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CNN SATURDAY MORNING NEWS
Hostage Situation in Alabama; Ed Koch Dies at 88; What's Next For Hillary?; Family Rivalry Takes Center Stage at Super Bowl
Aired February 2, 2013 - 09:00 ET
THIS IS A RUSH TRANSCRIPT. THIS COPY MAY NOT BE IN ITS FINAL FORM AND MAY BE UPDATED.
RANDI KAYE, CNN ANCHOR: Good morning everyone. I'm Randi Kaye. It is 9:00 on the East Coast; 6:00 a.m. out West. Thanks so much for starting your day with us.
We start in Midland City, Alabama. That's where police have been waiting patiently for five days now, waiting for a suspected gunman to release a five-year-old boy that he's holding in an underground bunker.
Police say it is this man, 65-year-old Jimmy Lee Dykes. And we are just starting to hear why he may have killed a bus driver earlier this week but we still don't know why he grabbed the child from that bus.
Joining me now is Victor Blackwell. Victor, good morning again. So how are investigators actually communicating with this guy in the bunker?
VICTOR BLACKWELL, CNN CORRESPONDENT: Good morning, Randi.
This is really bizarre; however sophisticated setup. We have an animation based on what a neighbor tells us this bunker look like to show you what's happening. There is a PVC pipe that goes from the road that leads up to Jimmy Lee Dykes property and goes all the way to this bunker past the mobile home, past the red container, that stores, next to his home.
And through that, they are communicating. But I think it's just as important to mention what authorities do not want to communicate to Jimmy Lee Dykes. They have said to the media several times not to show live tactics, anything that they're doing as they approach the home. They have also not given us many details because they don't want to agitate Dykes.
Well, how would he get that information unless he either has communication inside that bunker with someone who could see it or Dykes has a television or radio inside the bunker with him at this time. Now, that has not been confirmed but there would be no other reason not to give details to us, because they didn't want to get them to Dykes, Randi.
KAYE: Yes, and do we know why Dykes shot that bus driver? I know the bus driver was protecting the children, but why did he do that? And why did he take this child?
BLACKWELL: Again, police have not given us a motive. But we've spoken with a man who has lived here his entire life, has been a friend of the bus driver, Charles Poland, for at least 20 years. And he says that this man, Jimmy Lee Dykes, was anti-government, anti-authority. And he saw that school bus coming on to his property as a form of the government. Listen.
(BEGIN VIDEO CLIP)
REV. ROBERT SMITH, FRIEND OF CHARLES POLAND, JR.: I think he's anti- government, you know, mentality was that he just considered a school bus or anything from the government a threat. That was an infringement on his rights, his property. If a tire got over on that land, that was his.
(END VIDEO CLIP)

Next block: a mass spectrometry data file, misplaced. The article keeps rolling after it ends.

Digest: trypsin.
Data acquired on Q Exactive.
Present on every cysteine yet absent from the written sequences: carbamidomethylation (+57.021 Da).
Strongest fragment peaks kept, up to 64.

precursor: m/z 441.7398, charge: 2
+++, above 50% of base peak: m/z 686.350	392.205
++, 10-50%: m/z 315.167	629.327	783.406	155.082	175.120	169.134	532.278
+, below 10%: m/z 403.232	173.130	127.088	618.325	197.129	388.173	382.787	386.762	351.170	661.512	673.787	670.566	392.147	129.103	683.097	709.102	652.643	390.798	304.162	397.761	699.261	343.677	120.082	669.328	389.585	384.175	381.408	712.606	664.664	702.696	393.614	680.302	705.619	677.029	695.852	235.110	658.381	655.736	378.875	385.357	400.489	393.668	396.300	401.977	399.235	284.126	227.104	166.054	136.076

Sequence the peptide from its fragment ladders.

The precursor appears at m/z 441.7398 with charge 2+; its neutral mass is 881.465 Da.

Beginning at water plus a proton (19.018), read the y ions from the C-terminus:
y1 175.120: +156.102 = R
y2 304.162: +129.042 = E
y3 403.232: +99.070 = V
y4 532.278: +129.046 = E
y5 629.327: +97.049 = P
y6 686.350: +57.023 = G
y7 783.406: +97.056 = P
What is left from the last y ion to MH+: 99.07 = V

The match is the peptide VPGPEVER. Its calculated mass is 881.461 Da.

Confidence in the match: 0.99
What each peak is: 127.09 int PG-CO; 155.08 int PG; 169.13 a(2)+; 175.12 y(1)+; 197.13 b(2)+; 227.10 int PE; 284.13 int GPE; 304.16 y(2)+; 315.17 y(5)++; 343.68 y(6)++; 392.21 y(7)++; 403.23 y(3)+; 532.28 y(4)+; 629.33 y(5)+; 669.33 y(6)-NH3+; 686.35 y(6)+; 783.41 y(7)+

BLACKWELL: And he says, again, once that tire came on to his land, he saw that as a threat. Many of the neighbors here say that at times Jimmy Lee Dykes would walk his property line with a shotgun in one hand, a flashlight in the other and threaten anyone or anything, even the animals that crossed on to his property line. So, this is the type of person that has been described to us, Randi.
KAYE: All right. Victor, thank you very much. We'll check back with you later on this morning.
In Texas, we're hearing a Dallas area prosecutor who was gunned down in broad daylight outside of a courthouse feared for his life. That's according to a close friend of Mark Hasse. He was shot and killed Thursday while on his way to work but his friend says he didn't say why he felt threatened.
(BEGIN VIDEO CLIP)
COLLEEN DUNBAR, FRIEND, SLAIN DISTRICT ATTORNEY: He said, you know, Colleen, there are three exits to the courthouse. I go out a different exit every day now. And I have my gun drawn. And he said that when he came out, he would look both ways.
(END VIDEO CLIP)
KAYE: Donors have raised nearly $65,000 to help capture Hasse's killer or killers.
In Illinois, a convicted murderer who was mistakenly released is back behind bars this morning. Police captured Stephen Robins last night about 60 miles from Chicago. On Tuesday, Robins was supposed to be transferred from Chicago back to the Indiana prison where he is serving a 60-year sentence. Investigators aren't saying what led them to Robins' hiding spot.
To sports now and New York Yankees star Alex Rodriguez, facing new allegations that he has been using performance-enhancing drugs. Earlier this week, A-Rod was linked to a Miami area clinic that dispensed the banned substances. Now ESPN is reporting that A-Rod actually got personal attention from the head of the clinic and that he actually injected Rodriguez himself. A-Rod spokesperson says this is not true. These allegations, you may recall, date back to last year. Remember, Rodriguez admitted to using performance-enhancing drugs 10 years ago.
And speaking of doping, Commissioner Roger Goodell says he expects the league to begin testing for human growth hormone by next season. The league and the players' union agreed to testing two years ago. But details of the appeals process are still being worked out. Goodell said yesterday in his annual state of the NFL address in New Orleans that he thinks a deal is coming soon.